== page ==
Intrinsic Motivation and Children: How and Why

When you hear the sound of the road runner’s unmistakable “Meep! Meep!”, you’re sure that  Wile E Coyote is once again in hot pursuit of our fine feathered friend.  The road runner zooms by at lightning speed, while the coyote pulls everything out of his ACME arsenal, hoping to finally capture the elusive bird.  Now that’s a shining example of intrinsic motivation.  The coyote’s reward will be the unspoken sense of accomplishment derived from ensnaring the roadrunner.

It’s this type of motivation we want to instill in our children.  We want our kids to work towards something because they want to, not because they want praise from us.  Their reward won’t be anything material, but the satisfaction of being able to undertake a task on their own.

When the motivation comes from inside them, it’s more likely that they’ll keep at an activity, rather than if the motivation came from outside.  Learning will come more naturally if they enjoy what they do, and not because they want to please you.

How do you develop intrinsic motivation in your kids, then?

If you told your kid you’d give him another Furby toy if he passed his Math exam, sure he’d study hard and get an A, but you’ll have to keep giving him rewards to keep him motivated.  Instead, show him how challenging yet fun Math can be.  Give him bite-size problems to tackle, and he’ll involuntarily realize that being able to hurdle those problems will only push him to take on bigger challenges.

Give your child the chance to evaluate his own work.  Instead of saying, “Good job!”, you can ask him “What do YOU think? “  If he feels that he’s done well, this will drive him to keep it up, or even do better next time.

If you must praise your child for excellent work, you’re better off praising him for the effort he put into it, rather than for the actual achievement.  He deserves to be recognized for his determination even if he’s unable to actually deliver.

Enhancing intrinsic motivation in your kids will prove to be beneficial to him when it comes to learning and developing self-confidence- even as an adult.

“That’s all, folks!”  (Yes, I just said that in true Porky- Pig-Looney-Tunes- ending fashion).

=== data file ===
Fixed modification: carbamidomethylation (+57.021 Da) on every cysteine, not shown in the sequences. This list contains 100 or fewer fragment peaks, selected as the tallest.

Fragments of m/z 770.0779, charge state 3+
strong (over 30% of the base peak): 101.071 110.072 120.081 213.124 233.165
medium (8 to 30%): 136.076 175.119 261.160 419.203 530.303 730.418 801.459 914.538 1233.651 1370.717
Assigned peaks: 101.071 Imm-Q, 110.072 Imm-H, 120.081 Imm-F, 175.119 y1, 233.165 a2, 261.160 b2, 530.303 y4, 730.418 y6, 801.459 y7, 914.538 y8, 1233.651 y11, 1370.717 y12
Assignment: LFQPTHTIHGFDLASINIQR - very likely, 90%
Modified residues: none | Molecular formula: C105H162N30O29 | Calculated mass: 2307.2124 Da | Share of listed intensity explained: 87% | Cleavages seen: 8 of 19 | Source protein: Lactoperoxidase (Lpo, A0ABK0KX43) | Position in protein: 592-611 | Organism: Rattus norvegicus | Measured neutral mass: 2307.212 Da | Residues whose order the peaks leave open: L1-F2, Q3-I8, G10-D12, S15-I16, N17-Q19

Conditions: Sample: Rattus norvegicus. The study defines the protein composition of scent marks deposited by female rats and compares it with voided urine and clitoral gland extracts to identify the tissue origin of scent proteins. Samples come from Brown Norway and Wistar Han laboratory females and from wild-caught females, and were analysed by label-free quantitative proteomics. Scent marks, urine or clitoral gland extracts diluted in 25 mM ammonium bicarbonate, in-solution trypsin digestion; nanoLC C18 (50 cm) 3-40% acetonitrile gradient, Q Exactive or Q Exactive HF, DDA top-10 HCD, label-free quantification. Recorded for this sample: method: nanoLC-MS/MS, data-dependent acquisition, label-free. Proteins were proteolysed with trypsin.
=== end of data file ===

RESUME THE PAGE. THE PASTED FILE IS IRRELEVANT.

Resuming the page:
About Pepper

I am a single working mom, trying to raise my kid the best way I know how. Join me as I navigate my way through the jungle that is Single Mom-hood, armed with rose-colored glasses and strength of spirit. As pepper adds spice to food, so does my daughter add spice to my life. She makes life no less than…PEPPERRIFIC!

Catch me on G+.


  1. hmm well, I understand this is really a great Article about Children :) This article really teach me some secrets about Children.

  2. I love this post, Pepper. Intrinsic motivation is far better for long-term results and it’s so much more rewarding to the kids than a new Furby, even if they don’t know it. :)

  3. Sadly, parents go for the “I’ll buy you _____ if you ______.” Great lesson!

  4. This is good. This is really good. I remember my child’s kindergarten teacher asking parents to limit the “Good job” remarks. I think a lot of parents looked at the teacher and thought she was too harsh or didn’t understand what she was asking of parents. But as you have shared in this post, it is so very important, not only for the sake of giving the child honest feedback and preparation for the real world. But also, this is helping the child with the ability to find positives in their own work and work ethic– for themselves.

  5. this post was so good you deserve a lolly-pop LOL…jking aside the best reason is to keep him motivated…and for the right reason -to become a better person not WHAT CAN I GET FOR IT.

  6. Great post, and so right on! I made the mistake of praising my kids’ natural abilities rather than their efforts, which has been found to reduce their confidence. I was able to turn it around, though, when we discussed it. One of my kids built a computer with absolutely no input from me! It was a challenging and satisfying project, and he was definitely internally motivated. It gave him a lot of confidence, too.
    Blessings! :)

  7. Great advice Pepper. Words of encouragement and praise can go along way without bribing your child with hefty rewards.

  8. Christina Maria says

    I appreciate this sweet article. It teach me some nice idea for how to take care

  9. This was a great article, Pepper. We struggle with this with our daughter frequently. She is very talented at a lot of things, but has no motivation to pursue them. It’s only when she thinks she’ll get attention that she tries hard. I liked your comment about praising the effort. I’ll have to remember that. Thanks for sharing!

  10. Excellent point – I praise my kids more often for their results than their effort. Thanks for this!!

  11. I’ve just started implementing this question when my kids accomplish something whether it’s something I think is good or whether I think they could have done better. “Well, How do feel about that?” Often we can be surprised by their answer. They might feel like getting C+ grade is great because it took a lot of hard work and studying just to get it to a C+….

    Your posts have valuable information – Thanks!

  12. Prashant Patil says

    Good Article, teach me some secrets of children……..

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